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Col du Edworthy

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Me too. I don't think many people realize how much the river pathway has changed the feel of downtown/inner city Calgary in recent years. It's still not too late to add in some retail/resto action along the pathway in Eau Claire, if the willpower is there.... granted not many location available, but it can be done. Where Concord is now would have been the ultimate place for it, especially with the massively popular Peace Bridge. If the second phase of Concord doesn't get built, maybe it can be bought and re-purposed into mixed use?
Not to derail this thread too much from M2 but the city's draft plan for Eau Claire (which is open for feedback right now) does have the 1886 cafe relocating closer to the lagoon fronting on the pathway with a patio.
 

LloydBraun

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I think the differences in design shows how much mindsets (of developers, administrators and the public) have changed since 1980s Eau Claire and 2019 East Village. In the 1980s, a quasi-urban/suburban mall in the city centre was the hot idea. You see this with Eau Claire being set far back from the river and all the gated townhomes that could be plopped from anywhere, without a nod to the fact the river is right there. None of 1980s-era Eau Claire elevated the pathway beyond a nice thing to have but not worth changing designs over. The attractive qualities of the location never referenced the pathway system. To be fair to the folks before us, it would have been hard for developers and the public to make the call and focus development on the pathway too much: the pathway system wasn't nearly as complete as it is today nor ingrained in Calgary's psyche. INner city lifestyle wasn't much of a thing with declining population and auto-centric everything being in vogue. Much of the eastern section of the pathway (e.g. where M2 and East Village is) only came together in the late 1970s not to mention countless network/park quality improvements all over the place.

Fast forward to today. The river pathway has become the inner city's most consistently successful attraction to the point it is influencing the design, commuting patterns and social life of citizens. A whole generation of Calgarians grew up with an always-improving pathway network since 1980s Eau Claire, reinforcing the network in the collective conscious as part of life in the City. The urban population is booming and the Instagram-friendly Bow River is centre stage to many Calgarians.

I always thought the river pathway doesn't get enough credit for it's role in the city's evolution. It's helped immeasurable to create a more connected, pedestrian-focused and urban place. Despite all our auto-centric growth and missing connections - something that gets repeated attention in media etc. - the backbone of a high-quality, mostly grade-separated and highly connected river pathways system is one of Calgary's most important urban assets. I am glad developers are recognizing this with more intentional design choices like M2. I expect much more similar development to come in future years as well as with the recent and significant park/pathway bylaw changes being proposed.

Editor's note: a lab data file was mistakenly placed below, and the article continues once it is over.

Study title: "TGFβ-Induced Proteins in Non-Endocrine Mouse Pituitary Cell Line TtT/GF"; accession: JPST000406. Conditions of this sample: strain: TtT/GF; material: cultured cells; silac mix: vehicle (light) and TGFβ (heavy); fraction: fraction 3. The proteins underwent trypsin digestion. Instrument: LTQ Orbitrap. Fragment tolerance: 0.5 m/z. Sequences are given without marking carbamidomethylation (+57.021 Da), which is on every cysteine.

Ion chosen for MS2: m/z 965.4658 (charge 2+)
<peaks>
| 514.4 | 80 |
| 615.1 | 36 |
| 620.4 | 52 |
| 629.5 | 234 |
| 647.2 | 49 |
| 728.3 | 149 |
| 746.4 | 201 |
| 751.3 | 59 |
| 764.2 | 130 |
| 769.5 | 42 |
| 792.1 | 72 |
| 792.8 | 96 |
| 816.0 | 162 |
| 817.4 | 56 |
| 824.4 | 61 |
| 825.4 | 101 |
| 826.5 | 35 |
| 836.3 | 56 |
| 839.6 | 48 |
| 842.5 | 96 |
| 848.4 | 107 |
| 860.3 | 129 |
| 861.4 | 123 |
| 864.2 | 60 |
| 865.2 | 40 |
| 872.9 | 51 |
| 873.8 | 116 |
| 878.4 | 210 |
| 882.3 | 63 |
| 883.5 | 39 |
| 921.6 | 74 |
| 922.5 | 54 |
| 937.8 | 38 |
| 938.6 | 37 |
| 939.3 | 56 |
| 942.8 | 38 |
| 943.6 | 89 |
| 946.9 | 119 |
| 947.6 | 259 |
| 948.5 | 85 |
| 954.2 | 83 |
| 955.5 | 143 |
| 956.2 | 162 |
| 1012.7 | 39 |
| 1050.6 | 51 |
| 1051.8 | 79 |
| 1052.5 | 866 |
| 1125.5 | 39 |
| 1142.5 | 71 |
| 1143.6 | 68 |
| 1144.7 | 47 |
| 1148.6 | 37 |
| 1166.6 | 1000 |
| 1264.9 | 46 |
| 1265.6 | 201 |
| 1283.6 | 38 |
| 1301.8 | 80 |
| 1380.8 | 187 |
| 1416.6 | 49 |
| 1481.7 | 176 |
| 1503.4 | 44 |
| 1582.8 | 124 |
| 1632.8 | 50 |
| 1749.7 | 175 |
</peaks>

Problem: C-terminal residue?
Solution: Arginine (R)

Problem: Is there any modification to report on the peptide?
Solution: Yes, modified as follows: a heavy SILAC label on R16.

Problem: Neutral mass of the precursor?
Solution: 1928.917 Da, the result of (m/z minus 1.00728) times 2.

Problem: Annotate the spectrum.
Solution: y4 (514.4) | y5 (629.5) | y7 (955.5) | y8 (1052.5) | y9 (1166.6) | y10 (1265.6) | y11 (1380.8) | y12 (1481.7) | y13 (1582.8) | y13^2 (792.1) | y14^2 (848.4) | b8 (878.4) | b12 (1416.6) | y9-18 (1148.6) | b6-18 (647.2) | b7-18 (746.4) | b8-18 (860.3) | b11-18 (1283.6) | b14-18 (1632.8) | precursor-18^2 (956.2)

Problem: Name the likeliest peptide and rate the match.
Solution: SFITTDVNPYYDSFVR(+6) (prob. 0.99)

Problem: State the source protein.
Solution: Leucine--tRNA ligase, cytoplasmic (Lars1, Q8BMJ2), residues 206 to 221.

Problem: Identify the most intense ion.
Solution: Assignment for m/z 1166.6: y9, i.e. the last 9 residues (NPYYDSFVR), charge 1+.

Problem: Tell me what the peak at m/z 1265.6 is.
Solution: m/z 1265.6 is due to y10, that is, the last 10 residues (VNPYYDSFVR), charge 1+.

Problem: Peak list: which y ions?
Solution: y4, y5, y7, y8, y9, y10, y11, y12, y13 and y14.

well said!
 

CBBarnett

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Design > pop/job density
Bingo. I'll add that this is the type of design that enables pop/job density. Leftover little parcels and giant vacant stretches of our inner city shouldn't just sit vacant because we are waiting for the economics to be right for a mega tower or project. Let's fill them with something to complete the fabric.

As a digression but I will link it back to the project:
IMO most of Calgary's urban issues - I mean "issues" quite broadly including sustainability, vibrancy, culture etc. - stem from having too much empty space and too little continuous urban fabric. Not all of it is our fault - rivers and flood fringes, steep slopes boxing in the city centre - but lots of this excess space is - overly generous lawns, overly generous road setbacks, woefully unused Fort Calgary fields, surface parking, wide and empty roads, a endless demand for office-only buildings (until recently) etc.

This lovely Census Mapper tool helps illustrate this mapping at the block level People per Hectare for 2016. What to note here: look at how much grey there is. In grey areas, population = 0. So many breaks and discontinuity between areas of substantial population.




Smart little infills like this help fill the fabric. Let's not just compensate for the grey areas by only packing in as many as we can on the purple area, let's have less grey areas in the first place. Next let's have less low density barriers - Mount Royal, Briar Hill, Rosedale, Ramsay, Inglewood. Where it's likely for no or low-density to remain, let's use design to break the barriers and make passing between the purple parts easier and more enjoyable.
 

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